In a study of our Q2 figures, we can report that take-up of co-working office space across the UK has doubled since the Brexit vote.

From our database of 2,150 office locations, 6.05% of clients that rented office space chose co-working spaces between July 2015 and June 2016. That percentage doubled from 6% to 12.4% for the period of July 2016 to June 2017.

This comes as no surprise to Managing Director, Nick Riesel, after the company recently announced a 22% increase for serviced and co-working enquiries since Summer 2016. “I believe we’ve seen a big jump partly due to a large amount of co-working spaces that have come onto the market in the last 12 to 18 months. Post-Brexit uncertainty has caused many businesses either lay off staff or stop hiring, which in turn has prompted many to start up on their own. Co-working take-up has benefitted from these new ventures, and their success should eventually provide a further boost for private flexible workspace."

London’s tech industry, a prominent client base for co-working office space, received an unprecedented level of venture capital investment in 2016. Riesel added: “We predict a rise in the take up of co-working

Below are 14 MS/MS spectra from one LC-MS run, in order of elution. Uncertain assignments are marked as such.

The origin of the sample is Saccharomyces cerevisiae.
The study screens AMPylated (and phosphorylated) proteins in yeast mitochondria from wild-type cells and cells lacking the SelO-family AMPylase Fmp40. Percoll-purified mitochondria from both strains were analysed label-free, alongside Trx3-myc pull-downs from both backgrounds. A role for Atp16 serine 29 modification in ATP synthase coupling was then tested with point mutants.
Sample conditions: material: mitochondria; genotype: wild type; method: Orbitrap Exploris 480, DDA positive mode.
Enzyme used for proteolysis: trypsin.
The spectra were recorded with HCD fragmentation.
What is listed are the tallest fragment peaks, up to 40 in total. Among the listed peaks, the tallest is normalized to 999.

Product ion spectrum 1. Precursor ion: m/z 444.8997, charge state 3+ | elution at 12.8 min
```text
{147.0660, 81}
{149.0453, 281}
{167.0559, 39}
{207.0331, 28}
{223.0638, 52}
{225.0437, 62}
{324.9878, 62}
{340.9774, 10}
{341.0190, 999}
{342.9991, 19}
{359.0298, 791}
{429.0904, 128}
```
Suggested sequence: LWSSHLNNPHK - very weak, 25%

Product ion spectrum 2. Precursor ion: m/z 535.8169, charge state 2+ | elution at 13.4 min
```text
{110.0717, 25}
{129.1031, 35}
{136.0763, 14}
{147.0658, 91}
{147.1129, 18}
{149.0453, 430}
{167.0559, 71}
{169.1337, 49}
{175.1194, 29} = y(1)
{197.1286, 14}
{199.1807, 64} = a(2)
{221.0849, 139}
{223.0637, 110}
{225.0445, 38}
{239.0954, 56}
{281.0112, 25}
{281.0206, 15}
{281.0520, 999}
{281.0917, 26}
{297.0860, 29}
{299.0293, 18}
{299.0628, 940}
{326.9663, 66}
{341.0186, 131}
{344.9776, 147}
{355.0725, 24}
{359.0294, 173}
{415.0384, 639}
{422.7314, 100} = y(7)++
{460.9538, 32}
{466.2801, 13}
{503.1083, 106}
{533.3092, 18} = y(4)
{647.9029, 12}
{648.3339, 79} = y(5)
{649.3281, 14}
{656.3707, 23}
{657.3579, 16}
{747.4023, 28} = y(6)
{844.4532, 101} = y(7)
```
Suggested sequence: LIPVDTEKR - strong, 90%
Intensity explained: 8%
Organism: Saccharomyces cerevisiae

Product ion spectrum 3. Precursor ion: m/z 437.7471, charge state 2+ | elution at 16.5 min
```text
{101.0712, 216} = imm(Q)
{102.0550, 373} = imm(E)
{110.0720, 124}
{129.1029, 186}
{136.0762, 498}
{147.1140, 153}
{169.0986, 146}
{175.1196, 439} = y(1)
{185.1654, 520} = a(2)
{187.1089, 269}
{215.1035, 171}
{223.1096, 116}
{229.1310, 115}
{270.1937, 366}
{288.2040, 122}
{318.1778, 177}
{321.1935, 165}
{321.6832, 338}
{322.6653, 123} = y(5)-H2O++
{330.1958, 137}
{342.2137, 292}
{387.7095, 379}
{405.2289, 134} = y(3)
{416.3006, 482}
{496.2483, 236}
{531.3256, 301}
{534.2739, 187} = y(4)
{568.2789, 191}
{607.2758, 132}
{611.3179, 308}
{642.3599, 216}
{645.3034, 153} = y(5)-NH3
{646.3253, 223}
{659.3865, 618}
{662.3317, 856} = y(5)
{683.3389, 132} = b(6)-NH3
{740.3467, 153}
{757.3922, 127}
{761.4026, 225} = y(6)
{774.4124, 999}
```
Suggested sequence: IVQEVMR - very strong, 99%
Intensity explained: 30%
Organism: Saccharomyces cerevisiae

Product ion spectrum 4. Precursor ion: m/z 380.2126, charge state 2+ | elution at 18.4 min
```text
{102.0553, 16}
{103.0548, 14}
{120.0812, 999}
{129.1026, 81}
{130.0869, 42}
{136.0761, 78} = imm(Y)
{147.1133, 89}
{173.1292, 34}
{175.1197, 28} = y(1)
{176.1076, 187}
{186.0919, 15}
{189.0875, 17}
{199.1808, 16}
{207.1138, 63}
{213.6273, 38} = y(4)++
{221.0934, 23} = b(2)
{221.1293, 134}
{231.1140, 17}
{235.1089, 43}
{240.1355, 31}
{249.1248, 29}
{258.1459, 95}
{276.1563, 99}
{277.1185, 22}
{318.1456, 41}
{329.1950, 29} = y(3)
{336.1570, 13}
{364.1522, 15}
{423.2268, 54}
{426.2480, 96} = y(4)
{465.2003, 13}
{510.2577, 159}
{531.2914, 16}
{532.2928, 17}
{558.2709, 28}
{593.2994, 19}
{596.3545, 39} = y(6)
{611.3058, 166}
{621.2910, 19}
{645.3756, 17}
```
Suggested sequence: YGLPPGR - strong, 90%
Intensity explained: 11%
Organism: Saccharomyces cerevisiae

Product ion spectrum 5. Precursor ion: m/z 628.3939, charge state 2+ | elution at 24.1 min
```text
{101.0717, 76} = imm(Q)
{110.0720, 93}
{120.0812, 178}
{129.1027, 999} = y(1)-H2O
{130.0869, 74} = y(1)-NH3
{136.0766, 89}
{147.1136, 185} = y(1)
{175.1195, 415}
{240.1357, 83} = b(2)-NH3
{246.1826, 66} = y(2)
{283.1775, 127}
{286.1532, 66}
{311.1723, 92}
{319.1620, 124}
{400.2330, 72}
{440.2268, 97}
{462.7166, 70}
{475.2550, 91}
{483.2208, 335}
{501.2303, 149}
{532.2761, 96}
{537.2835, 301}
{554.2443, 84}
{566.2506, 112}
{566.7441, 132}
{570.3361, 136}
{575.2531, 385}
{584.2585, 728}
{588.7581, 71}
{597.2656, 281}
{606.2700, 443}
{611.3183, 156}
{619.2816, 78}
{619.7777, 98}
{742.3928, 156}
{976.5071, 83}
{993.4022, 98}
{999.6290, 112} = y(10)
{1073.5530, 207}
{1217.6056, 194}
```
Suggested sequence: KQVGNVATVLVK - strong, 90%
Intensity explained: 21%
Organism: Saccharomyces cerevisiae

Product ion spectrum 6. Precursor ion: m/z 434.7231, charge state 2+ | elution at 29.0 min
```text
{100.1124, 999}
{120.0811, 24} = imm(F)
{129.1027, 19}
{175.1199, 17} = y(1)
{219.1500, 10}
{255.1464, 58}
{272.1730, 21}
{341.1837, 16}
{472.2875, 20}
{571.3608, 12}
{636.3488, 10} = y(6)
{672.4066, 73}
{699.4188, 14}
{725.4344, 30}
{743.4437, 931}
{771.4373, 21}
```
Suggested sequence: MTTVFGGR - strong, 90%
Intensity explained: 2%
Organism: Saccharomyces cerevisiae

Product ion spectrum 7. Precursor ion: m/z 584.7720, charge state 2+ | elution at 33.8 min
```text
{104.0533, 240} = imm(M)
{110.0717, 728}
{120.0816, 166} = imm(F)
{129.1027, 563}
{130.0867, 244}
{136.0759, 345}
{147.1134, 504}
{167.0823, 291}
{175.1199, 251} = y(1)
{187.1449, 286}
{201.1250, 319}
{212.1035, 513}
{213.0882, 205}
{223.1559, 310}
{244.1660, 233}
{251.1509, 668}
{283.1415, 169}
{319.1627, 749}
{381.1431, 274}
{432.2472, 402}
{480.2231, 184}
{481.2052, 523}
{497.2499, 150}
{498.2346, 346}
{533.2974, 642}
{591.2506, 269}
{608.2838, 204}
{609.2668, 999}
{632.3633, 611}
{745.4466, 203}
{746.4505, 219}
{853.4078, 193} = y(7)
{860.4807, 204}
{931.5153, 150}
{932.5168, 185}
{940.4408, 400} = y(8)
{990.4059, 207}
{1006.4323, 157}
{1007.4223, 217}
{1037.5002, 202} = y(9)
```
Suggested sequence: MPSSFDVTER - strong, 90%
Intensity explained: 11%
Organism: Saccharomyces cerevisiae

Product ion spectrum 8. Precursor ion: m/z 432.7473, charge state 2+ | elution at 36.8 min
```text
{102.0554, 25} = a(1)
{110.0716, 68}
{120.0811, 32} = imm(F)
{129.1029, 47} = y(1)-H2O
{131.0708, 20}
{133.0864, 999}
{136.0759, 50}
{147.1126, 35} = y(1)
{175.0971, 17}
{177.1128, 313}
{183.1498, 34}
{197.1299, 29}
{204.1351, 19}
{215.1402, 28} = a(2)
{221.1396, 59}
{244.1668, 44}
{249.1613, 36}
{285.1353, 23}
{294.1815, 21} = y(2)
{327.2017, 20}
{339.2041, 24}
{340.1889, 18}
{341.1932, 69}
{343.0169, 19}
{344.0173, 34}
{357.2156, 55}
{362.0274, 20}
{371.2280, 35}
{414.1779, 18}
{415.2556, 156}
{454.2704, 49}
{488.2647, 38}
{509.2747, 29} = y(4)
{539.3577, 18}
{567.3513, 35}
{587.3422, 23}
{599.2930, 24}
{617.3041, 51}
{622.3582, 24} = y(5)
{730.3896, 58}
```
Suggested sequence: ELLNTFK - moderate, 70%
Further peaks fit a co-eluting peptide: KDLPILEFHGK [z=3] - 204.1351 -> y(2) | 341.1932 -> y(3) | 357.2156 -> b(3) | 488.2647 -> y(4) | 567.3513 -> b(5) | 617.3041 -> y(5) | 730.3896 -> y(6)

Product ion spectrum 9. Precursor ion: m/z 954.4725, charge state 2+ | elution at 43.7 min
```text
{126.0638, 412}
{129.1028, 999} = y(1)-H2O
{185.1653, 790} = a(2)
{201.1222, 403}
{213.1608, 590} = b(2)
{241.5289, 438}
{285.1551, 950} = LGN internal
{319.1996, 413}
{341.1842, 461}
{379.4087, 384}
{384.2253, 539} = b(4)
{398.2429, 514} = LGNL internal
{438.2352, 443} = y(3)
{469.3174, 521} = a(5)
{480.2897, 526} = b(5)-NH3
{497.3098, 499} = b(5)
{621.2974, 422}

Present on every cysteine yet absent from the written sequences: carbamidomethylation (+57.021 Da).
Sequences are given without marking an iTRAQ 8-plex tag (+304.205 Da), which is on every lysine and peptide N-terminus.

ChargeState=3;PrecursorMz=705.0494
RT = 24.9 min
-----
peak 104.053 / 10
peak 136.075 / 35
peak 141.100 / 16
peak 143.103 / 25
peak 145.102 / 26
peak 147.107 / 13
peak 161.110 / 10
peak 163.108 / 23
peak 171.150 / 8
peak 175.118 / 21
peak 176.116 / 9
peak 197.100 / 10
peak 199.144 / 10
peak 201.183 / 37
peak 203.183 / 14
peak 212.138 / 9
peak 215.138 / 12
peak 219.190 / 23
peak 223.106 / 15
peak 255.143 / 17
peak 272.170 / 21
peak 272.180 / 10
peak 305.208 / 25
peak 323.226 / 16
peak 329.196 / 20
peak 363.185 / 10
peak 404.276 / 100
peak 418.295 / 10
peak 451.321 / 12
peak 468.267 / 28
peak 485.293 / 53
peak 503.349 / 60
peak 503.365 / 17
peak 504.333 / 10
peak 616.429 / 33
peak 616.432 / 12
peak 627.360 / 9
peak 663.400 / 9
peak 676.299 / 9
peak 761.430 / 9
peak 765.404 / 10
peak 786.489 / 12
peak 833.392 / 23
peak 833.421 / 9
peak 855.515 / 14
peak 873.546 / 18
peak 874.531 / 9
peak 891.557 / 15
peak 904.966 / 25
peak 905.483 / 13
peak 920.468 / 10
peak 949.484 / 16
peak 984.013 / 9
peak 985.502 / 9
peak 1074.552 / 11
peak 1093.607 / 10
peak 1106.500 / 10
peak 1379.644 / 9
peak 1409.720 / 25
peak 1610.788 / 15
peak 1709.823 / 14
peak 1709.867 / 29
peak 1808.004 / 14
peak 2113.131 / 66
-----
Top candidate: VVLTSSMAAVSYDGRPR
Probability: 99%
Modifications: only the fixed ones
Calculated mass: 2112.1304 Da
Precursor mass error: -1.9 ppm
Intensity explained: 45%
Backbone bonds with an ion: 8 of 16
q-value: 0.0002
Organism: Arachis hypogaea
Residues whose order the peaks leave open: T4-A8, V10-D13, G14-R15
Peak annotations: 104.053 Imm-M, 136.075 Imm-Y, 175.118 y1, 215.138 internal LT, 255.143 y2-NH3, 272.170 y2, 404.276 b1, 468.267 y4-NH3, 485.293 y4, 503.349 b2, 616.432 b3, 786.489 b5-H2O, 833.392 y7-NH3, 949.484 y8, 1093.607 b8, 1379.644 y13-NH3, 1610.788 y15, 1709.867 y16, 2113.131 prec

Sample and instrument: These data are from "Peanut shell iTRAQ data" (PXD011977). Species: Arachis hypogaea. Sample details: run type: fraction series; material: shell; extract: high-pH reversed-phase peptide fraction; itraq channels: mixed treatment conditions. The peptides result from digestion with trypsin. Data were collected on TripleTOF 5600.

space in the next few years. However and depending on what new trends and demands emerge, that could change”.

WeWork is the workspace provider leading the pack for most amount of newly acquired space. Their most recent acquisitions include two of the largest real estate deals of Q2, namely 283,500 square foot at Two Southbank Place and 141,200 square foot at 125 Shaftesbury Avenue.

This investment activity will lead to further expansion of co-working and perhaps a bigger market share for new workplace styles like pro-working